A woman, wild-eyed, unsteady, moved toward the group. “I think we need to go right now, go and get help.”
Tobias looked down the tracks. “How far are we from the carnival?”
“Oh, I don't know. I'd say six miles,” Carl answered.
“Maybe less. Four miles or so,” said another man, “given how long we were aboard the train.”
“How far back to civilization?”
The mountain man, Carl, his ill-fitting suit torn and bloodstained, conferred with another man. “What do you think?”
“A good deal more, surely.”
“All right, then, if we're closer to Blackthorne, we go on to the carnival,” Tobias concluded.
“We should've sent someone already,” a man named Alan grumbled to himself.
Tobias said, “Well, we need help fast. And no one seems to be coming.”
“They'll be here,” Gil's wife, Elaine, spoke up. “The roads might be worse off than we thinkâ¦.”
“It could be some time. They might not know how dangerous this is. They might just think the train stopped working,” Carl said.
“We'll never know,” said Tobias, “unless we get going.” He looked at them all expectantly.
There it is,
he's said it.
“I can protect you,” said an accented voice. It was Wilder, who had joined them without being noticed. Everyone looked up at the giant man.
Tobias was pleased. “All right. Who else?”
Sattler nodded to Tobias. “I'm with you, I don't like sitting about here and waiting.”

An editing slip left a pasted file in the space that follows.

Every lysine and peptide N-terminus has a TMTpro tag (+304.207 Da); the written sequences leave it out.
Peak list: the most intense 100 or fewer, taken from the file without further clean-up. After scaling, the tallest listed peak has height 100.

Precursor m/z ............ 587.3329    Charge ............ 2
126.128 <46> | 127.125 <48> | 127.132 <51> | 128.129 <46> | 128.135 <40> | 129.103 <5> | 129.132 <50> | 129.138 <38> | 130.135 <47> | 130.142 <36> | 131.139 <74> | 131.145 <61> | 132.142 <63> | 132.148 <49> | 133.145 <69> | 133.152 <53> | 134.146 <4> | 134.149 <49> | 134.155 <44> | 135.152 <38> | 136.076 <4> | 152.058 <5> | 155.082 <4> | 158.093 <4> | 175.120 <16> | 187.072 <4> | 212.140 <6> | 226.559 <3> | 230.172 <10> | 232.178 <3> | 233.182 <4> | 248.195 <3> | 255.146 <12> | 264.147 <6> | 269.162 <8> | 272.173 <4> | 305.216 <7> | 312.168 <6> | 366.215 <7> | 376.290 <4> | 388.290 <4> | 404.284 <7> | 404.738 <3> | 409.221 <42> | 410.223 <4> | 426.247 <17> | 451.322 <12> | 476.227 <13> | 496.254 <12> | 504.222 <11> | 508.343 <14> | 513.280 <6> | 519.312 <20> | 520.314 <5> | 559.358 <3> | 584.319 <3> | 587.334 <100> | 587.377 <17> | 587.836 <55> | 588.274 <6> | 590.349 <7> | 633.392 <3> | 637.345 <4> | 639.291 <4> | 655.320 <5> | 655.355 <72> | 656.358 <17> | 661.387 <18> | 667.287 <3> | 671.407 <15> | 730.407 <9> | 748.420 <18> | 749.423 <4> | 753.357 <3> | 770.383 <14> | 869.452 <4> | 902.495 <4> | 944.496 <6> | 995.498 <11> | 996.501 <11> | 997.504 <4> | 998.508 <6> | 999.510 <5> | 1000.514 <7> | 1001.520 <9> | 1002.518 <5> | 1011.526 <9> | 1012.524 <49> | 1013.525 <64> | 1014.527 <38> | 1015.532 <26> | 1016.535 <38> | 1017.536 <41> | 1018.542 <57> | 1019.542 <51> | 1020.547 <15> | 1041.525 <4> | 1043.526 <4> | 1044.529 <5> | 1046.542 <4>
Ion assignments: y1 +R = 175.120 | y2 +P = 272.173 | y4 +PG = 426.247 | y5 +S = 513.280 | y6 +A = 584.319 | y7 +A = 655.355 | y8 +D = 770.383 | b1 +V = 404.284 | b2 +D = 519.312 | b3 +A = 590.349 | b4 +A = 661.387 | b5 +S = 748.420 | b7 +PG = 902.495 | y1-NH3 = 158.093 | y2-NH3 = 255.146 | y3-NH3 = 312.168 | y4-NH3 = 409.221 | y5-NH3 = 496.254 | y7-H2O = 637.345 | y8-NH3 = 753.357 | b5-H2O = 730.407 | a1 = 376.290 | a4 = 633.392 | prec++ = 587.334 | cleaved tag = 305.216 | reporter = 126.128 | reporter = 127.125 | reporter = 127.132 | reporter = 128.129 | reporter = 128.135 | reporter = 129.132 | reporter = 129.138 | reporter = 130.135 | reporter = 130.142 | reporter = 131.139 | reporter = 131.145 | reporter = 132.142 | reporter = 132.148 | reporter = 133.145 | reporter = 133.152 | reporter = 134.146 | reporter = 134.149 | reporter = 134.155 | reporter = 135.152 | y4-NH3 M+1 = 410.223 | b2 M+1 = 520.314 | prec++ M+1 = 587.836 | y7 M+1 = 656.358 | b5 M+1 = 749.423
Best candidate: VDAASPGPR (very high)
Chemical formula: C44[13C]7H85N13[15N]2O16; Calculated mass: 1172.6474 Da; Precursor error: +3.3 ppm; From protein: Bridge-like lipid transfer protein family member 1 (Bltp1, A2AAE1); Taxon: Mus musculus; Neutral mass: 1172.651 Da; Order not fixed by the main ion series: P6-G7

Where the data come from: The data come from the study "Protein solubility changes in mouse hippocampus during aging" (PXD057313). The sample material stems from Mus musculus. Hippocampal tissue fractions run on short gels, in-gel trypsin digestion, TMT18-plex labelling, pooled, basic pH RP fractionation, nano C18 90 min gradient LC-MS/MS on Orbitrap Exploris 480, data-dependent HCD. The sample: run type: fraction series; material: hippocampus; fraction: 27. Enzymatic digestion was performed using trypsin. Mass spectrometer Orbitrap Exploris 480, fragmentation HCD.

Tess realized it was inevitable. He was going to leave. They would be separated. “In such weather, it could take hoursâ¦” she said.
“I'm in good condition, I think I can handle it,” Tobias said to the group.
“Not many others look like they're up to it,” remarked Sattler.
Gil said, “It's a job for the young.”
Ned looked at everyone staring him down. “I'm too fat to walk far. If I stay here and die, they can feed off my body for days.”
He seemed to be serious, and Tobias gave him a deadpan glance. “Now that's an attractive offer. Maybe I'll stay.”
But Sattler was ready to move. “We'll take Michael with us.”
Michael suddenly turned ashen, evidently in no mood to be a hero. “What? Why don't we let people volunteer for this job?” His eyes went to Annette for help, but she offered none.
Tess pulled Tobias away. “You can't do it. I don't want you to go out there.”
Tobias put his hands on her shoulders. “No one has yet come for us, and we've waited long enough. I don't want us to be trapped at nightfall. You can go with meâ¦” He motioned over his shoulder, to the woods along the tracks. “Or stay here.”
Neither option seemed remotely appealing to Tess. Those trees in the snow were like a vast row of teeth, and they were going to swallow her, they were going to tear her apart. She had no doubt of it.